Pride In Macbeth Analysis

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Scottish Pride in Relation to Shakespeare’s “Macbeth”
As one of the most well known of William Shakespeare 's tragedies, Macbeth exhibits a wide range of motifs and subtle criticisms that are still relevant today. Pride, lineage, and ethnic identity are simply a few of the major themes that continue to stand the test of time. In Macbeth we can easily see that these ideas are present. The following pages will discuss the ways in which these motifs, specifically related to motherhood and children in the northern reaches of the Scottish peninsula, played an integral role in the foundation of the play.
In order to establish a basis upon which this argument can be made, it’s important to first understand the social climate of the people of Scotland. At the time of Macbeth’s reign the people of Scotland, as with most of Europe, believed that the traits of their people would be passed via the inherited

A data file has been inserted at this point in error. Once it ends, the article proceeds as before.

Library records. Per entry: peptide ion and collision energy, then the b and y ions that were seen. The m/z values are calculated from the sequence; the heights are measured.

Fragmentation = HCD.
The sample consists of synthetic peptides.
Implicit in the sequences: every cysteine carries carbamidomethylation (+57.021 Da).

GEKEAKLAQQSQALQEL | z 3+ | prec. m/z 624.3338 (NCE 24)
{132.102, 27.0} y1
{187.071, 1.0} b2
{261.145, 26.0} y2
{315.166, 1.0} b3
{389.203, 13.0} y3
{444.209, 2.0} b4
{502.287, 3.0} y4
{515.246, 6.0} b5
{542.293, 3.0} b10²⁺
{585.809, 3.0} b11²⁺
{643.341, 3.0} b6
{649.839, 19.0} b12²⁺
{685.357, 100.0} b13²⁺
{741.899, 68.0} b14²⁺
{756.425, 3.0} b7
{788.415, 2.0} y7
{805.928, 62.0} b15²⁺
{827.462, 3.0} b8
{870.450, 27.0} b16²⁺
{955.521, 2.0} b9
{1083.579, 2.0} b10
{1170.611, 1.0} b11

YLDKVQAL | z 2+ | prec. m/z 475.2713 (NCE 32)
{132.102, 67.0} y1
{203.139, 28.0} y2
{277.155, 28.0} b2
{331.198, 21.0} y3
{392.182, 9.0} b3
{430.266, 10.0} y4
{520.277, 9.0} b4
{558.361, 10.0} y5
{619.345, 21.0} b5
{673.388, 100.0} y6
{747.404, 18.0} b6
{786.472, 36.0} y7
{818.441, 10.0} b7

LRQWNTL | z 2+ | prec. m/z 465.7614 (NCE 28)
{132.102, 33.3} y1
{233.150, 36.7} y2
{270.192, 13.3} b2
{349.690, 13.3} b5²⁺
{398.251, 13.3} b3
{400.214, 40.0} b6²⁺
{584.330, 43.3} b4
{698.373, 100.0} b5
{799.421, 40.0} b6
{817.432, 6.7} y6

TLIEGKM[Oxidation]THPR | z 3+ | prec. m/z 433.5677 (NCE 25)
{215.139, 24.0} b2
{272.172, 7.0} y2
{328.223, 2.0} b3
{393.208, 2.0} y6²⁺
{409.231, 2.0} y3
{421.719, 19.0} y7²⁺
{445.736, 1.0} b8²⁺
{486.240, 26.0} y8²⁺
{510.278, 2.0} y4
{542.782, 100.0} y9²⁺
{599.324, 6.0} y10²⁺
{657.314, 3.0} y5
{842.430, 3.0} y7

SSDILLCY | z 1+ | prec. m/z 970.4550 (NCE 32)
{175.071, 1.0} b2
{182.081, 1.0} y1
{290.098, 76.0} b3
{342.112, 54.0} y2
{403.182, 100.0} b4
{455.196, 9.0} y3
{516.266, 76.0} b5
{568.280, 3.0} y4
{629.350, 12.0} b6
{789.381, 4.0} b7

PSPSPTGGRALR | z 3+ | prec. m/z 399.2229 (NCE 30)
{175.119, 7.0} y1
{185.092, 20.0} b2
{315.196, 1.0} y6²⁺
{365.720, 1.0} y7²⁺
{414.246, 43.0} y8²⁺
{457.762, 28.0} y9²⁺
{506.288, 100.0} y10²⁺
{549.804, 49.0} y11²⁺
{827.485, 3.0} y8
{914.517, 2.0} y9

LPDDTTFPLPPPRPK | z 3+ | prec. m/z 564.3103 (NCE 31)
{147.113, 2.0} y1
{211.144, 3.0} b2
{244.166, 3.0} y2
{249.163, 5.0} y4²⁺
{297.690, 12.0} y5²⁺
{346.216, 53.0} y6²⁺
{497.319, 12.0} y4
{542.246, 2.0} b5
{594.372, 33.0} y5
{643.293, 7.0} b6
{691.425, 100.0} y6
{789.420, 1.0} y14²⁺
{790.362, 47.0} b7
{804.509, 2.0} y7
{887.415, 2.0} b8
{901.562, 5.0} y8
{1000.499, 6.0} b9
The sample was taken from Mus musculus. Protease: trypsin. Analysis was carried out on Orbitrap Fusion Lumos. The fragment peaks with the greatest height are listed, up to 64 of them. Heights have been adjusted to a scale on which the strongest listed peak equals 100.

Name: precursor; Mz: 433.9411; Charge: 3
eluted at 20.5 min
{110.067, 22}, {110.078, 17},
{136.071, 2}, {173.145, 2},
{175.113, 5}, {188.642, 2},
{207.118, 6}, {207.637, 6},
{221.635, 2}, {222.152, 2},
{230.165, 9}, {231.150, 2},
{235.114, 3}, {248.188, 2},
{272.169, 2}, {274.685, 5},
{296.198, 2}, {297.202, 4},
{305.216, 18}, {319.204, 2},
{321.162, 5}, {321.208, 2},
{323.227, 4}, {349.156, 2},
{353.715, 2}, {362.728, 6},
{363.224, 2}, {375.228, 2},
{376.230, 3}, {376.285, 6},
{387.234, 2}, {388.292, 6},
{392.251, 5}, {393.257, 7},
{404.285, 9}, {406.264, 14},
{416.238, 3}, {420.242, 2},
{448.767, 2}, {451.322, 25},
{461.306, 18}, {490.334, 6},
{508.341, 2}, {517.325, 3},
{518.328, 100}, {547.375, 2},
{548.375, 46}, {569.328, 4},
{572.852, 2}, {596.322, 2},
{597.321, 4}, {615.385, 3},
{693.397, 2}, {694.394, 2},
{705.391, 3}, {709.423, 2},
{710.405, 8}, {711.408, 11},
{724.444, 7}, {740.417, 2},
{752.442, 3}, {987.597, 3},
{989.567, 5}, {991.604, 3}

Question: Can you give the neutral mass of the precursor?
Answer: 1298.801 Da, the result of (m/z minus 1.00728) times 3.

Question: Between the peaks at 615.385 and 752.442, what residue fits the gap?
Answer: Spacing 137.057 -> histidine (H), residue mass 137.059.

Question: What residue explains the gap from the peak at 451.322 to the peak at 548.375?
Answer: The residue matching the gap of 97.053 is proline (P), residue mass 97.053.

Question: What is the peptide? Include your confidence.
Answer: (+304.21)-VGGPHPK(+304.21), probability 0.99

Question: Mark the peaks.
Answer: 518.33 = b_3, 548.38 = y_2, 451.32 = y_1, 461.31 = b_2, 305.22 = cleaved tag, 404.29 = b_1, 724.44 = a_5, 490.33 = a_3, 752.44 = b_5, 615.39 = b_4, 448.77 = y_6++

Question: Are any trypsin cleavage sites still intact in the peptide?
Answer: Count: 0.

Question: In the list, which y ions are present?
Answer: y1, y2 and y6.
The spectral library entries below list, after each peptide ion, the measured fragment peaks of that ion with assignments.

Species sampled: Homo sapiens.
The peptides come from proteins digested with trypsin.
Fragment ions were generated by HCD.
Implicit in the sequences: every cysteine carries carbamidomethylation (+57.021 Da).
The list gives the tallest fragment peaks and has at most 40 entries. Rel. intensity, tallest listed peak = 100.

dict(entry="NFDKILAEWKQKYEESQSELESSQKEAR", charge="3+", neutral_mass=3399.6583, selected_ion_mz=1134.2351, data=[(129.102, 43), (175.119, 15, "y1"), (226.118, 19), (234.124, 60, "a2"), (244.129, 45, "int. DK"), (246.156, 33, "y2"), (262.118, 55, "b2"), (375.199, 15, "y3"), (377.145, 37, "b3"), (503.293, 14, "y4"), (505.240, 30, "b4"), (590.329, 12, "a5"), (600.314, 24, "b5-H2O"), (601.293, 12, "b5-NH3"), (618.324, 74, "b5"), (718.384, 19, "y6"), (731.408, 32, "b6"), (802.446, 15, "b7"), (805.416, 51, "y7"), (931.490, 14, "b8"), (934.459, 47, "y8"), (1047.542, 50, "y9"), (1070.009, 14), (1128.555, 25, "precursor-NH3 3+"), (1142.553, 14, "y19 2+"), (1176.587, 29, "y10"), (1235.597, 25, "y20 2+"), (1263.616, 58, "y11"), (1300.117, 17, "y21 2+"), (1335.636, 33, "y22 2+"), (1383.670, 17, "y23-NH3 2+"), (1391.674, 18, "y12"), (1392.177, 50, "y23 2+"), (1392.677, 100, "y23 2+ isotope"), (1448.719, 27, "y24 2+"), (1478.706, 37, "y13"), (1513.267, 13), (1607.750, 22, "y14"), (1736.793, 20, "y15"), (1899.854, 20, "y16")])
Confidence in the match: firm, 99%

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It was this belief that prevented the Scottish people from intermingling with the surrounding nations and ultimately birthed a form of ethnic pride
“Like many depictions of nationality in the period, it invokes climate theory, or, as Floyd-Wilson so aptly names it, ‘geo-humoralism’, the belief that regional differences helped determine an individual’s character. She argues that geo-humoralism is in fact ‘the authoritative ethnological discourse of the period…” (Edwards 181).
The people believed that in order to create the strongest most capable offspring, ones that would ultimately be able to survive the incredibly barbaric and atrocious lifestyle of that on the land, one would have to exemplify utter perfection. In this we can see the historical importance of something such as a mother’s milk, which literally symbolized purity and the capability to survive. It is this idea of a theoretically “strong” lineage that serves to inject chaos into the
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